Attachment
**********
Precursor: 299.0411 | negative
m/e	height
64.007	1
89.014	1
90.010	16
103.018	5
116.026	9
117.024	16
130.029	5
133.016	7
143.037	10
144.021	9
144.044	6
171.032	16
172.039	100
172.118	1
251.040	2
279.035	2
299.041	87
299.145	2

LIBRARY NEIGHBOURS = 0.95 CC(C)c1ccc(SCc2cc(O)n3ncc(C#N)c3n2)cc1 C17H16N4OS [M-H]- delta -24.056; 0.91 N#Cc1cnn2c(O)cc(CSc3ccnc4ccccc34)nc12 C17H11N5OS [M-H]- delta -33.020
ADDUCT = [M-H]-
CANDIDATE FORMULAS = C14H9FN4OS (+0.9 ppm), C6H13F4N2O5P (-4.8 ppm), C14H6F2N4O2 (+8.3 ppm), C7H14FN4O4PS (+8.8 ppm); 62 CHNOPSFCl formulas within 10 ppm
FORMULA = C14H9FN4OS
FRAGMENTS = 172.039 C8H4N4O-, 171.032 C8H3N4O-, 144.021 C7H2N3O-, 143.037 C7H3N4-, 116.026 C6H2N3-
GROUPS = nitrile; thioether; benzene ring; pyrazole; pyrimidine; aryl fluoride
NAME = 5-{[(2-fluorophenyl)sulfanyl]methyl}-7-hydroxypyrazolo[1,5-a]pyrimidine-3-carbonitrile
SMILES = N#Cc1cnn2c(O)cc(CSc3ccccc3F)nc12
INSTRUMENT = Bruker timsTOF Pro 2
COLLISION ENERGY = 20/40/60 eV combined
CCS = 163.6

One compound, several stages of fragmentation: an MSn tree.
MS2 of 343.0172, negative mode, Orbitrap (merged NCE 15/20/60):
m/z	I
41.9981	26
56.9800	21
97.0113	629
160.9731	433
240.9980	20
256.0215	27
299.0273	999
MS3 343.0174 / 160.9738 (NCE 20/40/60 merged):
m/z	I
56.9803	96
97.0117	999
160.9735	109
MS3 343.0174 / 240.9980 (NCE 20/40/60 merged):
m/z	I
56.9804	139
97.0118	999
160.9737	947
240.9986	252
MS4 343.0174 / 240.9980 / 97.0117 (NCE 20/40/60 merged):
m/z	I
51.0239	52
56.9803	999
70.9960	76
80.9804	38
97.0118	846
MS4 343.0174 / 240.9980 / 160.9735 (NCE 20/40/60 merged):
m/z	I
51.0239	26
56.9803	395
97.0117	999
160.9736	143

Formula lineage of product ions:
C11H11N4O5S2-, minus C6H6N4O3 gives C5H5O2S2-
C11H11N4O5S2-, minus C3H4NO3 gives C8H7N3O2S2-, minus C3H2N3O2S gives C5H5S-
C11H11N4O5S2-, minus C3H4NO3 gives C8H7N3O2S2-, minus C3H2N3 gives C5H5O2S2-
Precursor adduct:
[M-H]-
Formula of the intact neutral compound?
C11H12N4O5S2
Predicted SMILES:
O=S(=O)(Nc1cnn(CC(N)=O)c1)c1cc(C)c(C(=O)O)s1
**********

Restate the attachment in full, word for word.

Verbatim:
Precursor: 299.0411 | negative
m/e	height
64.007	1
89.014	1
90.010	16
103.018	5
116.026	9
117.024	16
130.029	5
133.016	7
143.037	10
144.021	9
144.044	6
171.032	16
172.039	100
172.118	1
251.040	2
279.035	2
299.041	87
299.145	2

LIBRARY NEIGHBOURS = 0.95 CC(C)c1ccc(SCc2cc(O)n3ncc(C#N)c3n2)cc1 C17H16N4OS [M-H]- delta -24.056; 0.91 N#Cc1cnn2c(O)cc(CSc3ccnc4ccccc34)nc12 C17H11N5OS [M-H]- delta -33.020
ADDUCT = [M-H]-
CANDIDATE FORMULAS = C14H9FN4OS (+0.9 ppm), C6H13F4N2O5P (-4.8 ppm), C14H6F2N4O2 (+8.3 ppm), C7H14FN4O4PS (+8.8 ppm); 62 CHNOPSFCl formulas within 10 ppm
FORMULA = C14H9FN4OS
FRAGMENTS = 172.039 C8H4N4O-, 171.032 C8H3N4O-, 144.021 C7H2N3O-, 143.037 C7H3N4-, 116.026 C6H2N3-
GROUPS = nitrile; thioether; benzene ring; pyrazole; pyrimidine; aryl fluoride
NAME = 5-{[(2-fluorophenyl)sulfanyl]methyl}-7-hydroxypyrazolo[1,5-a]pyrimidine-3-carbonitrile
SMILES = N#Cc1cnn2c(O)cc(CSc3ccccc3F)nc12
INSTRUMENT = Bruker timsTOF Pro 2
COLLISION ENERGY = 20/40/60 eV combined
CCS = 163.6

One compound, several stages of fragmentation: an MSn tree.
MS2 of 343.0172, negative mode, Orbitrap (merged NCE 15/20/60):
m/z	I
41.9981	26
56.9800	21
97.0113	629
160.9731	433
240.9980	20
256.0215	27
299.0273	999
MS3 343.0174 / 160.9738 (NCE 20/40/60 merged):
m/z	I
56.9803	96
97.0117	999
160.9735	109
MS3 343.0174 / 240.9980 (NCE 20/40/60 merged):
m/z	I
56.9804	139
97.0118	999
160.9737	947
240.9986	252
MS4 343.0174 / 240.9980 / 97.0117 (NCE 20/40/60 merged):
m/z	I
51.0239	52
56.9803	999
70.9960	76
80.9804	38
97.0118	846
MS4 343.0174 / 240.9980 / 160.9735 (NCE 20/40/60 merged):
m/z	I
51.0239	26
56.9803	395
97.0117	999
160.9736	143

Formula lineage of product ions:
C11H11N4O5S2-, minus C6H6N4O3 gives C5H5O2S2-
C11H11N4O5S2-, minus C3H4NO3 gives C8H7N3O2S2-, minus C3H2N3O2S gives C5H5S-
C11H11N4O5S2-, minus C3H4NO3 gives C8H7N3O2S2-, minus C3H2N3 gives C5H5O2S2-
Precursor adduct:
[M-H]-
Formula of the intact neutral compound?
C11H12N4O5S2
Predicted SMILES:
O=S(=O)(Nc1cnn(CC(N)=O)c1)c1cc(C)c(C(=O)O)s1